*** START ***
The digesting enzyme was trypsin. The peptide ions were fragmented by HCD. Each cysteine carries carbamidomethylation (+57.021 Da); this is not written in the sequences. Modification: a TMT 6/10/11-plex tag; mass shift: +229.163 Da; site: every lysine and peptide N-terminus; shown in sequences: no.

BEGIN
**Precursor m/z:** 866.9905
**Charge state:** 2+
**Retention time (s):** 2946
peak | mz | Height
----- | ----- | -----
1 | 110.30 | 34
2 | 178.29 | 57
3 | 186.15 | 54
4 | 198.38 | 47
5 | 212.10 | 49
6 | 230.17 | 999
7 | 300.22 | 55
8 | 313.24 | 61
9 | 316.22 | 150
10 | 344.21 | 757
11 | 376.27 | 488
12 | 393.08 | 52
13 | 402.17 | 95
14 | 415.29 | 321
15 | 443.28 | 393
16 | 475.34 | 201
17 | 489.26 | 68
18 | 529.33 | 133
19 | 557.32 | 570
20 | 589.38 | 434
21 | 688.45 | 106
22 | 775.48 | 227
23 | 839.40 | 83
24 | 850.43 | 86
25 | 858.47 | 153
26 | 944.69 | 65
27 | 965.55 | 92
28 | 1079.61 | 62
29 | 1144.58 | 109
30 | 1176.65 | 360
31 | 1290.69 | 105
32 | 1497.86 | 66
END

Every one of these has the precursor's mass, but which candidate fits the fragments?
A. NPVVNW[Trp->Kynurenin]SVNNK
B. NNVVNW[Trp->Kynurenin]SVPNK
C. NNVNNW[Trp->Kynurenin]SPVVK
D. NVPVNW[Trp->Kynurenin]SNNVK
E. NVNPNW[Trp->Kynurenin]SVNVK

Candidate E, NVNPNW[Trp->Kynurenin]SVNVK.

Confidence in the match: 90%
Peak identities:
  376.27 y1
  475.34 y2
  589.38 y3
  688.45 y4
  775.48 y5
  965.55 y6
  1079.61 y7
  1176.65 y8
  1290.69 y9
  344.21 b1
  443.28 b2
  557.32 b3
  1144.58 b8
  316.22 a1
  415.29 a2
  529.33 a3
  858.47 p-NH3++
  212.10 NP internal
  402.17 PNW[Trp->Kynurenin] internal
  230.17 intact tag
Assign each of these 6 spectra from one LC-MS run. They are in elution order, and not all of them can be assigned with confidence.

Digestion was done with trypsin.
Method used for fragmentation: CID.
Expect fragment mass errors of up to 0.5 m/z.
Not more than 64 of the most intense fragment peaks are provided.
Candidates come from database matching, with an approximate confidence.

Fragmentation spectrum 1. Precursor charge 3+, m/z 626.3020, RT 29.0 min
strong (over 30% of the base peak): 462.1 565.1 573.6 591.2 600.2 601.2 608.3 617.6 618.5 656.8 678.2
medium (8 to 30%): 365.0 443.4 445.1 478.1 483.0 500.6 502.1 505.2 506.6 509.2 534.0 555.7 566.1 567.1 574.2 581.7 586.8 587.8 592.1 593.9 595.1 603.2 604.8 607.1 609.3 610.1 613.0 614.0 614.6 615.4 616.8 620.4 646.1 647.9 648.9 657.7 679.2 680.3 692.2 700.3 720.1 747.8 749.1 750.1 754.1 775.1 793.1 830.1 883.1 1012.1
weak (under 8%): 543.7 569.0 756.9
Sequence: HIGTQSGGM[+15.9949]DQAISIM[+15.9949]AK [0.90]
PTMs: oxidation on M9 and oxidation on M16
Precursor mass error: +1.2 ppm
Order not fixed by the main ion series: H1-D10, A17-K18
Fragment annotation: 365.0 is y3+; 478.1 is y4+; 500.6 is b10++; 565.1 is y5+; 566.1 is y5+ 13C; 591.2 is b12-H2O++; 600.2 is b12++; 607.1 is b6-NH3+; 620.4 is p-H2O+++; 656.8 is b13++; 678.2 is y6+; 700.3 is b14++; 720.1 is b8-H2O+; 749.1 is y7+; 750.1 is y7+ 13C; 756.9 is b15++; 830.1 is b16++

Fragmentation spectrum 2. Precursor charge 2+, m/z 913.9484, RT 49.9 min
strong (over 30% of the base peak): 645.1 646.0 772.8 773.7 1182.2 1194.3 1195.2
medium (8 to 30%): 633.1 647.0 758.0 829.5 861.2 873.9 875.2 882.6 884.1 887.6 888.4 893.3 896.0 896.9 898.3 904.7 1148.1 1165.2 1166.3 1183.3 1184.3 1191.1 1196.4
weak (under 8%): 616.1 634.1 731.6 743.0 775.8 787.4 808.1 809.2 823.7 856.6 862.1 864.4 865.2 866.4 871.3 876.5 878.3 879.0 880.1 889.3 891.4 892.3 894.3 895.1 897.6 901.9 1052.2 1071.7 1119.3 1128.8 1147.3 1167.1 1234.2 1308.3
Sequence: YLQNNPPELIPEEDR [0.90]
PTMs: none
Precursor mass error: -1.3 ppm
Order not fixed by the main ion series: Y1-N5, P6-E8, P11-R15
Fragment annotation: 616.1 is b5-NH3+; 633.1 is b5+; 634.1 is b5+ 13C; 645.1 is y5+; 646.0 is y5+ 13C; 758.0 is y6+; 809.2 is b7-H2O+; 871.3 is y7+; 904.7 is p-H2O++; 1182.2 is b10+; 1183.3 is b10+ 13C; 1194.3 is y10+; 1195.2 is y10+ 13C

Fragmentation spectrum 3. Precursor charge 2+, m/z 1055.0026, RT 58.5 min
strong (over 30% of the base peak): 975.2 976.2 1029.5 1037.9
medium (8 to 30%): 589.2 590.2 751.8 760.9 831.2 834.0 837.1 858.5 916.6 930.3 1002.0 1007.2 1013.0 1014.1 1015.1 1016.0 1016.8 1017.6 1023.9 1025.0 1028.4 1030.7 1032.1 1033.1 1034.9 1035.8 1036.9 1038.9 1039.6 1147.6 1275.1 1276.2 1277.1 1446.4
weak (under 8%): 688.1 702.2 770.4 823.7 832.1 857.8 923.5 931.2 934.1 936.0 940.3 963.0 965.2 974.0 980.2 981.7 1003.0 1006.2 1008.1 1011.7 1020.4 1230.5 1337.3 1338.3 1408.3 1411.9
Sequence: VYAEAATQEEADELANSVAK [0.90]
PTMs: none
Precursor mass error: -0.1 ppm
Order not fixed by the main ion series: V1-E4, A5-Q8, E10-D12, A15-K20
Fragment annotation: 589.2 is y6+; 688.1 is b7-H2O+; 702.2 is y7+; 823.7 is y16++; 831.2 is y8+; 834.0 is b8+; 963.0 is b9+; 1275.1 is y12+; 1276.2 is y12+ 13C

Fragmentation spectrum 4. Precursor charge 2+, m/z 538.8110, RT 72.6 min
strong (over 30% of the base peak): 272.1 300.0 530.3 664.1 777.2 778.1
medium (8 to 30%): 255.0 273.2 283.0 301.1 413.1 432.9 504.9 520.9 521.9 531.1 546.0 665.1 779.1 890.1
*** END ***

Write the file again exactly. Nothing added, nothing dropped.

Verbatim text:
The digesting enzyme was trypsin. The peptide ions were fragmented by HCD. Each cysteine carries carbamidomethylation (+57.021 Da); this is not written in the sequences. Modification: a TMT 6/10/11-plex tag; mass shift: +229.163 Da; site: every lysine and peptide N-terminus; shown in sequences: no.

BEGIN
**Precursor m/z:** 866.9905
**Charge state:** 2+
**Retention time (s):** 2946
peak | mz | Height
----- | ----- | -----
1 | 110.30 | 34
2 | 178.29 | 57
3 | 186.15 | 54
4 | 198.38 | 47
5 | 212.10 | 49
6 | 230.17 | 999
7 | 300.22 | 55
8 | 313.24 | 61
9 | 316.22 | 150
10 | 344.21 | 757
11 | 376.27 | 488
12 | 393.08 | 52
13 | 402.17 | 95
14 | 415.29 | 321
15 | 443.28 | 393
16 | 475.34 | 201
17 | 489.26 | 68
18 | 529.33 | 133
19 | 557.32 | 570
20 | 589.38 | 434
21 | 688.45 | 106
22 | 775.48 | 227
23 | 839.40 | 83
24 | 850.43 | 86
25 | 858.47 | 153
26 | 944.69 | 65
27 | 965.55 | 92
28 | 1079.61 | 62
29 | 1144.58 | 109
30 | 1176.65 | 360
31 | 1290.69 | 105
32 | 1497.86 | 66
END

Every one of these has the precursor's mass, but which candidate fits the fragments?
A. NPVVNW[Trp->Kynurenin]SVNNK
B. NNVVNW[Trp->Kynurenin]SVPNK
C. NNVNNW[Trp->Kynurenin]SPVVK
D. NVPVNW[Trp->Kynurenin]SNNVK
E. NVNPNW[Trp->Kynurenin]SVNVK

Candidate E, NVNPNW[Trp->Kynurenin]SVNVK.

Confidence in the match: 90%
Peak identities:
  376.27 y1
  475.34 y2
  589.38 y3
  688.45 y4
  775.48 y5
  965.55 y6
  1079.61 y7
  1176.65 y8
  1290.69 y9
  344.21 b1
  443.28 b2
  557.32 b3
  1144.58 b8
  316.22 a1
  415.29 a2
  529.33 a3
  858.47 p-NH3++
  212.10 NP internal
  402.17 PNW[Trp->Kynurenin] internal
  230.17 intact tag
Assign each of these 6 spectra from one LC-MS run. They are in elution order, and not all of them can be assigned with confidence.

Digestion was done with trypsin.
Method used for fragmentation: CID.
Expect fragment mass errors of up to 0.5 m/z.
Not more than 64 of the most intense fragment peaks are provided.
Candidates come from database matching, with an approximate confidence.

Fragmentation spectrum 1. Precursor charge 3+, m/z 626.3020, RT 29.0 min
strong (over 30% of the base peak): 462.1 565.1 573.6 591.2 600.2 601.2 608.3 617.6 618.5 656.8 678.2
medium (8 to 30%): 365.0 443.4 445.1 478.1 483.0 500.6 502.1 505.2 506.6 509.2 534.0 555.7 566.1 567.1 574.2 581.7 586.8 587.8 592.1 593.9 595.1 603.2 604.8 607.1 609.3 610.1 613.0 614.0 614.6 615.4 616.8 620.4 646.1 647.9 648.9 657.7 679.2 680.3 692.2 700.3 720.1 747.8 749.1 750.1 754.1 775.1 793.1 830.1 883.1 1012.1
weak (under 8%): 543.7 569.0 756.9
Sequence: HIGTQSGGM[+15.9949]DQAISIM[+15.9949]AK [0.90]
PTMs: oxidation on M9 and oxidation on M16
Precursor mass error: +1.2 ppm
Order not fixed by the main ion series: H1-D10, A17-K18
Fragment annotation: 365.0 is y3+; 478.1 is y4+; 500.6 is b10++; 565.1 is y5+; 566.1 is y5+ 13C; 591.2 is b12-H2O++; 600.2 is b12++; 607.1 is b6-NH3+; 620.4 is p-H2O+++; 656.8 is b13++; 678.2 is y6+; 700.3 is b14++; 720.1 is b8-H2O+; 749.1 is y7+; 750.1 is y7+ 13C; 756.9 is b15++; 830.1 is b16++

Fragmentation spectrum 2. Precursor charge 2+, m/z 913.9484, RT 49.9 min
strong (over 30% of the base peak): 645.1 646.0 772.8 773.7 1182.2 1194.3 1195.2
medium (8 to 30%): 633.1 647.0 758.0 829.5 861.2 873.9 875.2 882.6 884.1 887.6 888.4 893.3 896.0 896.9 898.3 904.7 1148.1 1165.2 1166.3 1183.3 1184.3 1191.1 1196.4
weak (under 8%): 616.1 634.1 731.6 743.0 775.8 787.4 808.1 809.2 823.7 856.6 862.1 864.4 865.2 866.4 871.3 876.5 878.3 879.0 880.1 889.3 891.4 892.3 894.3 895.1 897.6 901.9 1052.2 1071.7 1119.3 1128.8 1147.3 1167.1 1234.2 1308.3
Sequence: YLQNNPPELIPEEDR [0.90]
PTMs: none
Precursor mass error: -1.3 ppm
Order not fixed by the main ion series: Y1-N5, P6-E8, P11-R15
Fragment annotation: 616.1 is b5-NH3+; 633.1 is b5+; 634.1 is b5+ 13C; 645.1 is y5+; 646.0 is y5+ 13C; 758.0 is y6+; 809.2 is b7-H2O+; 871.3 is y7+; 904.7 is p-H2O++; 1182.2 is b10+; 1183.3 is b10+ 13C; 1194.3 is y10+; 1195.2 is y10+ 13C

Fragmentation spectrum 3. Precursor charge 2+, m/z 1055.0026, RT 58.5 min
strong (over 30% of the base peak): 975.2 976.2 1029.5 1037.9
medium (8 to 30%): 589.2 590.2 751.8 760.9 831.2 834.0 837.1 858.5 916.6 930.3 1002.0 1007.2 1013.0 1014.1 1015.1 1016.0 1016.8 1017.6 1023.9 1025.0 1028.4 1030.7 1032.1 1033.1 1034.9 1035.8 1036.9 1038.9 1039.6 1147.6 1275.1 1276.2 1277.1 1446.4
weak (under 8%): 688.1 702.2 770.4 823.7 832.1 857.8 923.5 931.2 934.1 936.0 940.3 963.0 965.2 974.0 980.2 981.7 1003.0 1006.2 1008.1 1011.7 1020.4 1230.5 1337.3 1338.3 1408.3 1411.9
Sequence: VYAEAATQEEADELANSVAK [0.90]
PTMs: none
Precursor mass error: -0.1 ppm
Order not fixed by the main ion series: V1-E4, A5-Q8, E10-D12, A15-K20
Fragment annotation: 589.2 is y6+; 688.1 is b7-H2O+; 702.2 is y7+; 823.7 is y16++; 831.2 is y8+; 834.0 is b8+; 963.0 is b9+; 1275.1 is y12+; 1276.2 is y12+ 13C

Fragmentation spectrum 4. Precursor charge 2+, m/z 538.8110, RT 72.6 min
strong (over 30% of the base peak): 272.1 300.0 530.3 664.1 777.2 778.1
medium (8 to 30%): 255.0 273.2 283.0 301.1 413.1 432.9 504.9 520.9 521.9 531.1 546.0 665.1 779.1 890.1